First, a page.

Open trap of aquatic carnivorous plant, humped bladderwort Utricularia gibba, with single-cell organisms inside. Technique: Confocal imaging, 100x. Shot by Dr. Igor Siwanowicz.
While the above image may seem like some sort of amazing blacklight poster from the '70s, in actuallity it's a close up shot of a vicious, carnivorous plant. A "Humped Bladderwort" to be specific--and the winner of the first prize in 2013's Olympus BioScapes Digital Imaging Competition. An annual contest that challenges both scientists and every day nature enthusiasts to find beauty in the tiniest of microbes, the Humped Bladderwort beat out over 2,100 still images submitted from 71 countries for the grand prize and unofficial title of "the hottest thing under a microscope."
Captured by Igor Siwanowicz, a scientist at the Howard Hughes Medical Institute's Janelia Farm Research Campus, the shot looks almost like a CGI generated picture or fractal image.
Proving that sometimes nature can be more beautiful than anything man can imagine (zebras anyone?) check out some of the other shots that made the final cut below:
Single-cell fresh water algae (desmids). Composite image including, concentric from the outside: Micrasterias rotata, Micrasterias sp., M. furcata, M. americana, 2x M. truncata, Euastrum sp. and Cosmarium sp. Technique: Confocal imaging, 400x. Shot by Dr. Igor Siwanowicz.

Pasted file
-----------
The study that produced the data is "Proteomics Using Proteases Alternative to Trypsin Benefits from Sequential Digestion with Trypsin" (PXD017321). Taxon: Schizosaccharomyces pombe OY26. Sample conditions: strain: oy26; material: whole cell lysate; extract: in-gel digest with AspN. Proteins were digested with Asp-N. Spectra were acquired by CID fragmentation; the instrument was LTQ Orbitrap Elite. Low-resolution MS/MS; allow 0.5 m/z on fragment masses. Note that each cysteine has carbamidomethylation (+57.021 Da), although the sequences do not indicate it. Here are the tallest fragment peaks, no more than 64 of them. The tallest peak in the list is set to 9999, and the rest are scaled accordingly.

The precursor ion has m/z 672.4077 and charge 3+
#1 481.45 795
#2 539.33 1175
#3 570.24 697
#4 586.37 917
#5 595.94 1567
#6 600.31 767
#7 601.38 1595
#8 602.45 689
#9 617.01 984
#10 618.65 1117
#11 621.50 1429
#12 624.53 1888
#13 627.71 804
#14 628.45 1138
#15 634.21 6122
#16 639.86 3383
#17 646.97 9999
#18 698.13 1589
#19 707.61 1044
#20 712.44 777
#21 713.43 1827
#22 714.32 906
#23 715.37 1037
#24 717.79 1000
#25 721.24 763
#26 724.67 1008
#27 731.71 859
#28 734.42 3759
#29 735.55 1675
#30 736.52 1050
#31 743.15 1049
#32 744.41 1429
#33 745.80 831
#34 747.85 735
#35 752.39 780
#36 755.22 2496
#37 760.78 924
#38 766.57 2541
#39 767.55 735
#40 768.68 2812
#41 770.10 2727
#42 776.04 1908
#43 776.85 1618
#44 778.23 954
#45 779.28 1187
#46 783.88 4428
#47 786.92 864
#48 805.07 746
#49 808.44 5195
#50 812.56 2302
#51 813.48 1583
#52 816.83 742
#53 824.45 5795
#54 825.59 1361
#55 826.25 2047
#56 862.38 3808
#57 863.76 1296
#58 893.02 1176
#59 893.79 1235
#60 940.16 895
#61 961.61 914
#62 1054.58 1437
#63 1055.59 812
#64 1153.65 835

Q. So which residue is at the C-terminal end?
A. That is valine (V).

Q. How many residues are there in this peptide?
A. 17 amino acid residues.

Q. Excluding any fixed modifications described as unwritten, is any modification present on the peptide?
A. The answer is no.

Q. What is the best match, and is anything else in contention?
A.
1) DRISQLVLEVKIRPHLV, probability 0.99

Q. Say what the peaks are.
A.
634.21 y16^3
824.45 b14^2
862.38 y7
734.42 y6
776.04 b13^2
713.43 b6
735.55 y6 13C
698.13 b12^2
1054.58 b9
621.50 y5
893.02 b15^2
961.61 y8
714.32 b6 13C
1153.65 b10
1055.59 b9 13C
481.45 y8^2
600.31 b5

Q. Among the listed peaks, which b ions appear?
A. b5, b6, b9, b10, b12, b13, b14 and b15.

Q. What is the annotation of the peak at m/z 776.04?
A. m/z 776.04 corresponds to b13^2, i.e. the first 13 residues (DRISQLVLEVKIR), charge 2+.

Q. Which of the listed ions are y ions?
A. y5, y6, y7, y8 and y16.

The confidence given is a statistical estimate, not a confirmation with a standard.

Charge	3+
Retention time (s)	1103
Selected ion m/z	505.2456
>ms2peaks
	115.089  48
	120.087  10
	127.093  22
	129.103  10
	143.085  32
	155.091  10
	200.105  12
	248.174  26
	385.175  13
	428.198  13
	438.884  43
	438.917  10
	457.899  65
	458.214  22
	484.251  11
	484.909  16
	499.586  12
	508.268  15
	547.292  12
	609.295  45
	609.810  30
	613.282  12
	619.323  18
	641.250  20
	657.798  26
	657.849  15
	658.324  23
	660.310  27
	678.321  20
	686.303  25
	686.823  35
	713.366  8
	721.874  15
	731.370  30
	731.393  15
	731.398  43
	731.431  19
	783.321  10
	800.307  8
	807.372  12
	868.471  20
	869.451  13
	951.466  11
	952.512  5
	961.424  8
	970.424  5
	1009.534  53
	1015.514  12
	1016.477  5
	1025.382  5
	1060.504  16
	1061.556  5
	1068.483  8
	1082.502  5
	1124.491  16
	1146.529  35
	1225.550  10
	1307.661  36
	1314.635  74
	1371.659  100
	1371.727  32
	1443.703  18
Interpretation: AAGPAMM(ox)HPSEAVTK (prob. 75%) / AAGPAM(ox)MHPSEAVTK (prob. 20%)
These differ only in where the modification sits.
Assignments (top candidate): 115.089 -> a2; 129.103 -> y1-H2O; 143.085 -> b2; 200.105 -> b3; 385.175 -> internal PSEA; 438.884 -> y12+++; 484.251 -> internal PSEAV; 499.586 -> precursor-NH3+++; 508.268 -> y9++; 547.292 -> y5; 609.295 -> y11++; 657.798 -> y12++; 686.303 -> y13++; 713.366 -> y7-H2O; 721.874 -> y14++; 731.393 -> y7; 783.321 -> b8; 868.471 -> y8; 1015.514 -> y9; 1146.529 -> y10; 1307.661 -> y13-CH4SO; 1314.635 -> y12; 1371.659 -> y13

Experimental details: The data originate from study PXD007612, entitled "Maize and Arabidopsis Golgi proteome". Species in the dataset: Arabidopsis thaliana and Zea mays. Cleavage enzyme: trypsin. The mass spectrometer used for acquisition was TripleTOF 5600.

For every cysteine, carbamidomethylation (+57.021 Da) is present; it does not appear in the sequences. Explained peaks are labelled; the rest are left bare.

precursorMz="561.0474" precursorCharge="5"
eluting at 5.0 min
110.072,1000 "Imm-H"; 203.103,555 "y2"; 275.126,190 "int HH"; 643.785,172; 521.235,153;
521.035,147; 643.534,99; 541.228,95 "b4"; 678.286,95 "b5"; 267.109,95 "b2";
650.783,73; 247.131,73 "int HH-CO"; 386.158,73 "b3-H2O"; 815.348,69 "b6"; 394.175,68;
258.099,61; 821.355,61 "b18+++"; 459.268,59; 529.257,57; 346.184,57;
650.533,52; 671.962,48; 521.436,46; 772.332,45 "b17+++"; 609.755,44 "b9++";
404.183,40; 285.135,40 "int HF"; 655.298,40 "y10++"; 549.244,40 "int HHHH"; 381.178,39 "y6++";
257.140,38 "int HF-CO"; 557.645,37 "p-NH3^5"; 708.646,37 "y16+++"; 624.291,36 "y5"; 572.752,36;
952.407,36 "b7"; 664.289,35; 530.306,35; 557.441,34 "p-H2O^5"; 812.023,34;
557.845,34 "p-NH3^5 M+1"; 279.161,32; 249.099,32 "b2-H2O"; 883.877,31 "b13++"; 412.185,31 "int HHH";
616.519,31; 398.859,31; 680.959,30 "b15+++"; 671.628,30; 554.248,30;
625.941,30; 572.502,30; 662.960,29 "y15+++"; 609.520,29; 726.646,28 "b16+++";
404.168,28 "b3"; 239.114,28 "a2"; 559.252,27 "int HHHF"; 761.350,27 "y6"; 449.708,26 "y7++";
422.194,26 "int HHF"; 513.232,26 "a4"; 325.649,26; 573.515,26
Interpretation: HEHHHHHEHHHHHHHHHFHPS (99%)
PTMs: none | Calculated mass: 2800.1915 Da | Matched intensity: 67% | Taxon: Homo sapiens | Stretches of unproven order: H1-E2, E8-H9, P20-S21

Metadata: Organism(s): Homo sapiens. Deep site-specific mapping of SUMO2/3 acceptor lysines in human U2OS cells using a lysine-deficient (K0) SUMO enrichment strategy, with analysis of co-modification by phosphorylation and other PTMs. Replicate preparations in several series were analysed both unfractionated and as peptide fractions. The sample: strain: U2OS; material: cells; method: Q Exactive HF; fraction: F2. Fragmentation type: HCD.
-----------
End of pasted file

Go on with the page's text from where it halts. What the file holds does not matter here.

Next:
Lily flower bud, transverse section. Technique: Darkfield illumination, stitched images, shot by Mr. Spike Walker.
Mouse embryonic fibroblasts showing actin filaments (red), mitochondria (green) and DNA (blue). Technique: Structured illumination microscopy (SIM) fluorescence, acquired with a 60x objective via Dr. Dylan Burnette.
Mouse tail whole mounts showing hair follicle stem cells and proliferating cells. Technique: Confocal imaging. Shot by Dr. Yaron Fuchs.
Phantom midge larva (Chaoborus) "Glassworm." Birefringent musculature that is usually clear and colorless is made visible here by specialized illumination. Technique: Polarized light, 100X. Shot by Charles Krebs.
Paramecium, showing contractile vacuole and ciliary motion.Technique: Differential interference contrast, 350x-1000x. Shot by Mr. Ralph Grimm.
Other specimens not pictured here include an "embryo of a black mastiff bat, a phantom midge larva, and a single-cell freshwater algae" according to Fast Company.
For those hoping to catch a glimpse of some of these fascinating natural oddities, a selection of the winning photographs will be traveling through the U.S., Italy, Chile, Mexico, Brazil, Canada, Asia, and the Middle East in 2015.
via Fast Co Create